(I'm not kidding about the lightcycle.)
Laser League has been built upon a simple premise that provides tons of fun.
Developed by Roll7, the studio behind Not a Hero and OlliOlli, Laser League presents itself as an Esports title but instantly succeeds as a stellar party game. Amidst neon-highlights reminiscent of Tron, teams of 1-4 are presented to screaming crowds; cameras pull in tight as athletes pose triumphantly. Hype established, the game switches to a top-down view and chaos truly begins.
Aesthetic established, Laser League then borrows from the likes of Pac-Man and Bomberman. A simple, rectangular map will occasionally throw deactivated laser barriers down — simply running over them will set them off. When this happens, a laser, coloured according to your team, fires. Your goal is to cause your opponents to run into your allied lasers while at the same time avoiding theirs.
You can dodge lasers by running off the map and reappearing on the other side, just like in Pac-Man. There are no barriers around any point of the map, so you can go top-to-bottom and left-to-right (or the reverse) anywhere you’d like. On top of this, occasional power-ups will drop, offering the chance to reverse laser colours or speed yourself up.
Finally, there are different classes of athlete for the player to choose, each with two abilities at their disposal on console (or three on PC, you lucky ducks). One class can stun opponents in spot, while another comes with a laser sword that can be used to fell opponents as examples. As in games like Overwatch, character selection can play a huge role in your success.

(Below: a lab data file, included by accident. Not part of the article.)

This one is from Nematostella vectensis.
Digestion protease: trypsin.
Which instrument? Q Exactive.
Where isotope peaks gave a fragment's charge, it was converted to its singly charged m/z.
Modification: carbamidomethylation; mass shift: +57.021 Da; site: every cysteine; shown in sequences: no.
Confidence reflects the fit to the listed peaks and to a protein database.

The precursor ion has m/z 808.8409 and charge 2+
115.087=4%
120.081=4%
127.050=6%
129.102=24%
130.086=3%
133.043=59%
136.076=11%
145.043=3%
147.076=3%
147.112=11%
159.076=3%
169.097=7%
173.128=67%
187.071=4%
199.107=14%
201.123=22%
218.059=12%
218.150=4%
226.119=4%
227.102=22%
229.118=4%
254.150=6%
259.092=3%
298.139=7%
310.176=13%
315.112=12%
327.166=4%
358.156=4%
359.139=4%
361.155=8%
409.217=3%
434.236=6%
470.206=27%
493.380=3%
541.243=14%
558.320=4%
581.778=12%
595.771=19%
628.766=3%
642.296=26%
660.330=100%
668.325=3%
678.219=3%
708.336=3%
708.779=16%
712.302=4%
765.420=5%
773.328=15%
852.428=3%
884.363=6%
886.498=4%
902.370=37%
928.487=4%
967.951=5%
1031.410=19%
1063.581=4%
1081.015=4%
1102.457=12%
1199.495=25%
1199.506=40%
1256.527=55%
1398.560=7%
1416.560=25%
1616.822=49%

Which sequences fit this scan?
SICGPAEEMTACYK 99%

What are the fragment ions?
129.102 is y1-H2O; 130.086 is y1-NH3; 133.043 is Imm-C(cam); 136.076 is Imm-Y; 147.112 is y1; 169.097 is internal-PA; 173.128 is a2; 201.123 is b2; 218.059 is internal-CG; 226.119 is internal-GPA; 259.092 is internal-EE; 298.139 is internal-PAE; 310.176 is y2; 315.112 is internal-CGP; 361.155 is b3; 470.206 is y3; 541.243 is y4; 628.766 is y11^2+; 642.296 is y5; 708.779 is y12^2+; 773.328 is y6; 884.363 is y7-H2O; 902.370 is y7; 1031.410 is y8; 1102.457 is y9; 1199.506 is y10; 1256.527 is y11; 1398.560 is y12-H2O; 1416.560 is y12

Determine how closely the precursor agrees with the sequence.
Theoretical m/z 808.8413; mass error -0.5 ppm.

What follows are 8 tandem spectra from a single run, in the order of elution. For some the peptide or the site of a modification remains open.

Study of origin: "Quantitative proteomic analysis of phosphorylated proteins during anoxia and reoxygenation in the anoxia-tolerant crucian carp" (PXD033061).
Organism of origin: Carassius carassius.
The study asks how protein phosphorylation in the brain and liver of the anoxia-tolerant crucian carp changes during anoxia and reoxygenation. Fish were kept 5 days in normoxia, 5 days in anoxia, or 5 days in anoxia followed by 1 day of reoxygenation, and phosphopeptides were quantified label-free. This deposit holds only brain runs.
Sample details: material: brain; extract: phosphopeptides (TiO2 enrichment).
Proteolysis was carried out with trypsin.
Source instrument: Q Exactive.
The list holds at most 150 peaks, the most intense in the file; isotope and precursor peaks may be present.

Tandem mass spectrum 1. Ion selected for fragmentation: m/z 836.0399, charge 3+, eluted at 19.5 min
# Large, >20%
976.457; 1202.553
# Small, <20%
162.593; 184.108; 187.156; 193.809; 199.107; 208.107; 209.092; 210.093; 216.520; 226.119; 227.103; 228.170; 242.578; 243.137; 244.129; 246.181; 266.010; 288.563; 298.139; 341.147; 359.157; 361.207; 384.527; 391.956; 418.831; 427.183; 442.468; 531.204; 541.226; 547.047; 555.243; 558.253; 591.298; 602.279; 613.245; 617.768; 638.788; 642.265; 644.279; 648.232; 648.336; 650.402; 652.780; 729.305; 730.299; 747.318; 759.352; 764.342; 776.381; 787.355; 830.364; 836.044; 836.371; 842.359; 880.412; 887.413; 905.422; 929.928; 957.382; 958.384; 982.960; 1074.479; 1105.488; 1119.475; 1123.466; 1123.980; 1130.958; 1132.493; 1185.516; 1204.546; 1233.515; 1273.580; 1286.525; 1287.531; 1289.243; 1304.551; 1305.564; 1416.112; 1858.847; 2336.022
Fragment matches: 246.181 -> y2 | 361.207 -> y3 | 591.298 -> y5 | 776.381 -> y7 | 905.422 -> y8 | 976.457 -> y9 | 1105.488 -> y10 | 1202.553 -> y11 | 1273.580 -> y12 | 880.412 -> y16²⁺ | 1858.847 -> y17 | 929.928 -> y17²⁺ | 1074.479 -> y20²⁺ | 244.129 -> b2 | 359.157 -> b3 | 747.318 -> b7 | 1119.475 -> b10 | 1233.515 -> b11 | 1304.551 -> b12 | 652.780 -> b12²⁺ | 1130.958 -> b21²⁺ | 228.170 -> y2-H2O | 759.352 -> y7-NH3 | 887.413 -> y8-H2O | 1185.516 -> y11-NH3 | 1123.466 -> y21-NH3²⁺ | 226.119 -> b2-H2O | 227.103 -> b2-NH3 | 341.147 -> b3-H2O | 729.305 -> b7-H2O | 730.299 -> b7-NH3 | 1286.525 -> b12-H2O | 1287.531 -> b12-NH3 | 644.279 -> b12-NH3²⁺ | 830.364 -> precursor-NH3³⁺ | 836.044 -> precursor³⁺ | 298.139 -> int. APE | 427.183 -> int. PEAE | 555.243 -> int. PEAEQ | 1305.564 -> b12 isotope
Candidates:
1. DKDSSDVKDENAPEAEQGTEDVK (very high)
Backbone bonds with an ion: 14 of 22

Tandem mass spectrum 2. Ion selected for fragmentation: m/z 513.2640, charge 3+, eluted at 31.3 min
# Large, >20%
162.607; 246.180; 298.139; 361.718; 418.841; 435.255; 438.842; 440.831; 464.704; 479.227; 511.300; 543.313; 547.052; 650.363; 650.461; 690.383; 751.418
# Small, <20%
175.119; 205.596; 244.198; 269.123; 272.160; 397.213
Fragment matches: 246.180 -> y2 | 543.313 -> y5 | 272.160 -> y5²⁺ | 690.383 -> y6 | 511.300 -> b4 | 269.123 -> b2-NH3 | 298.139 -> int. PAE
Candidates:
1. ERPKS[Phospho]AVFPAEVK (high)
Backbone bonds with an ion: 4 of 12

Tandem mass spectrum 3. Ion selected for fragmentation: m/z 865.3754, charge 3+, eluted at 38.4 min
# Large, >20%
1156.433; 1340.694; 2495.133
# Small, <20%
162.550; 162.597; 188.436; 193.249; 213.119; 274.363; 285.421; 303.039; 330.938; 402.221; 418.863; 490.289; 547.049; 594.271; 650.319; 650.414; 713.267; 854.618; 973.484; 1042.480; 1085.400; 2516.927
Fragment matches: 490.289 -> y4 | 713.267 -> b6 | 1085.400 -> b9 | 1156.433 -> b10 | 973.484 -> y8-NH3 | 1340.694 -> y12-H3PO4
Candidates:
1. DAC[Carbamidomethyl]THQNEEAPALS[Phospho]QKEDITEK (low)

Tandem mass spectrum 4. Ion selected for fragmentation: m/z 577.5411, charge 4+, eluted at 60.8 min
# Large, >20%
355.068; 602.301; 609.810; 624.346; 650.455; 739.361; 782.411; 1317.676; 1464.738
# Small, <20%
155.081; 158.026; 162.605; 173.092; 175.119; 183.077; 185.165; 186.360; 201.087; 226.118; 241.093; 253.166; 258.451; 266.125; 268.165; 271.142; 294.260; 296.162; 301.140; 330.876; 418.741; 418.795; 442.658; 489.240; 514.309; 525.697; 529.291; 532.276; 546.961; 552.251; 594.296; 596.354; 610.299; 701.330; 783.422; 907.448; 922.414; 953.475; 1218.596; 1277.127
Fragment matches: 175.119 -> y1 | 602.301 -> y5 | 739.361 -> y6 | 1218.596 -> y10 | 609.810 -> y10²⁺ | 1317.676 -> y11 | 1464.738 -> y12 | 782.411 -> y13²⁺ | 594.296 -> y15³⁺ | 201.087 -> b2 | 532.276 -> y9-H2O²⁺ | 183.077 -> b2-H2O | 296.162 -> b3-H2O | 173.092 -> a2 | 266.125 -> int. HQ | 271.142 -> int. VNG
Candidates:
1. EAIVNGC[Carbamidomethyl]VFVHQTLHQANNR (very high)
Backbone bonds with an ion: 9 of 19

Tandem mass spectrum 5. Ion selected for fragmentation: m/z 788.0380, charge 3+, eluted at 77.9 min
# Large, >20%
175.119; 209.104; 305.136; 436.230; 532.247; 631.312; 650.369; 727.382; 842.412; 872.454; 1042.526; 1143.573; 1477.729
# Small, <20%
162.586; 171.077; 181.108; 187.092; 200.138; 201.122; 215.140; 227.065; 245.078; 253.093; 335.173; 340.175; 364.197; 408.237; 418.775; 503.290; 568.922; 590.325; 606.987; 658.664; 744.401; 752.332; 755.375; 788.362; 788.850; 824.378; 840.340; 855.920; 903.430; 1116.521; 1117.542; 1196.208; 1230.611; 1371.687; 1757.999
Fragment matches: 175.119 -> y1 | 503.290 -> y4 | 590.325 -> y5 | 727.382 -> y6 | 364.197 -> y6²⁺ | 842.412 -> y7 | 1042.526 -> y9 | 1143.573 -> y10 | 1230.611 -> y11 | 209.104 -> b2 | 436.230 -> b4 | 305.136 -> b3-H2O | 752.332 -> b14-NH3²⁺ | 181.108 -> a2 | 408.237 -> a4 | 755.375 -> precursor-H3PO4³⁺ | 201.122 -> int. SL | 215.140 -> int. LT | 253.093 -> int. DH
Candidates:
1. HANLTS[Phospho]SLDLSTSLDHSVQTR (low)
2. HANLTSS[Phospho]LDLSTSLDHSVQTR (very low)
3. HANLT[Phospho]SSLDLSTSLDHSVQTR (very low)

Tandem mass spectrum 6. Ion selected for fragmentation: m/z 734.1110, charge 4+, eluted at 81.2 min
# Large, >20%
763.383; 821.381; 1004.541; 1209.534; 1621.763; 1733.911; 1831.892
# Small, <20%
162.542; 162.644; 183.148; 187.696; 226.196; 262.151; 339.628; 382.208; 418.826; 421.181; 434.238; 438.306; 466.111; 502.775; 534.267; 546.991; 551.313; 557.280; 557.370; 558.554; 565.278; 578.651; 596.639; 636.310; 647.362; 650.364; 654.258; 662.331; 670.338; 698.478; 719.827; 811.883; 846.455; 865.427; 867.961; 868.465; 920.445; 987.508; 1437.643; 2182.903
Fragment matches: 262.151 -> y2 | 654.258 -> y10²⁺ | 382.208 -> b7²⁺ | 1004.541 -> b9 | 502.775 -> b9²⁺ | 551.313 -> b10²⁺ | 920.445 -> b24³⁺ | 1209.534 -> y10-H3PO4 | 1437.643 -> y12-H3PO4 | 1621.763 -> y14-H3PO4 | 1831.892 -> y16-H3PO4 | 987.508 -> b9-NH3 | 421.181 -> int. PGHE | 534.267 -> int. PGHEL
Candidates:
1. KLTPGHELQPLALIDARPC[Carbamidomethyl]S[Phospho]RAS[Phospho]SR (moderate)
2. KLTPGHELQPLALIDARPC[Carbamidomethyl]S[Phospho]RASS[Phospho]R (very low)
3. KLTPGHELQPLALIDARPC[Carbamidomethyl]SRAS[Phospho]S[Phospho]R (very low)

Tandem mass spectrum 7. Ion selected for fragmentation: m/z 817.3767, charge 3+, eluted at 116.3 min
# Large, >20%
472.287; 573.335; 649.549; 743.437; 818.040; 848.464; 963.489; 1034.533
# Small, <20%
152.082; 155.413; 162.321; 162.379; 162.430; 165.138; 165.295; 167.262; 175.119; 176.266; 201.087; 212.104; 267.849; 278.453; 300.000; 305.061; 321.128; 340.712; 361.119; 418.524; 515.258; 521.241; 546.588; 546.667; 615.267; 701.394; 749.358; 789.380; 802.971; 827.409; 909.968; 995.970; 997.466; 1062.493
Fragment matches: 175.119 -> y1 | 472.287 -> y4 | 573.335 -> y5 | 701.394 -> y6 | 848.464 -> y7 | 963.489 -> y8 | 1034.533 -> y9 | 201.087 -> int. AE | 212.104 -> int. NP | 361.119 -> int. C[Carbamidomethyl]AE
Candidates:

It doesn’t really get more complicated than that, though it’s hard to describe how badly you brain will certainly break at times when trying to comprehend the spinning barrage of colours hitting your senses. At those times, Laser League is at its best (and if you trip out and hit an enemy laser, its worst).
That said, there’s still a bit of fine-tuning to do. It’d be nice to have seen parity across consoles and PC ahead of release. The PC currently has extra class abilities, more maps and laser patterns (and I want them). The PS4s hardware means you’ll be restricted to 4 players when engaging in local play, compared to eight on PC and Xbox One (though that’s hardly Roll7’s fault). Local play obviously works better, though you can party up and eventually play against bots if other opponents cannot be found — this only works about half the time, from our pre-release attempts. Patience was key, though hopefully that won’t be as big an issue now that Laser League is in the wild.
The biggest gripe I had with play is that online matches will issue your team with a new neon colour per match — I struggled to remember I was pink last match and green the next; it reminded me of when I used to play Halo 3 and yell, “kill the blues!” at the start of each match to keep focus. As such, it’d be nice to be able to select ‘your’ colour and run with it for ease of use, knowing you’ll always be visible as pink when playing.
Laser League is a budget-priced gem. An instant party favourite, I could see this developing into a proper Esports phenomenon like Rocket League. It’s availability inside Xbox Game Pass will certainly encourage and help to develop a strong user base. Have a go for yourself and see what you think.
Laser League was reviewed using promotional codes on Xbox One, as provided by the publisher. Click here to learn more about Stevivor’s scoring scale.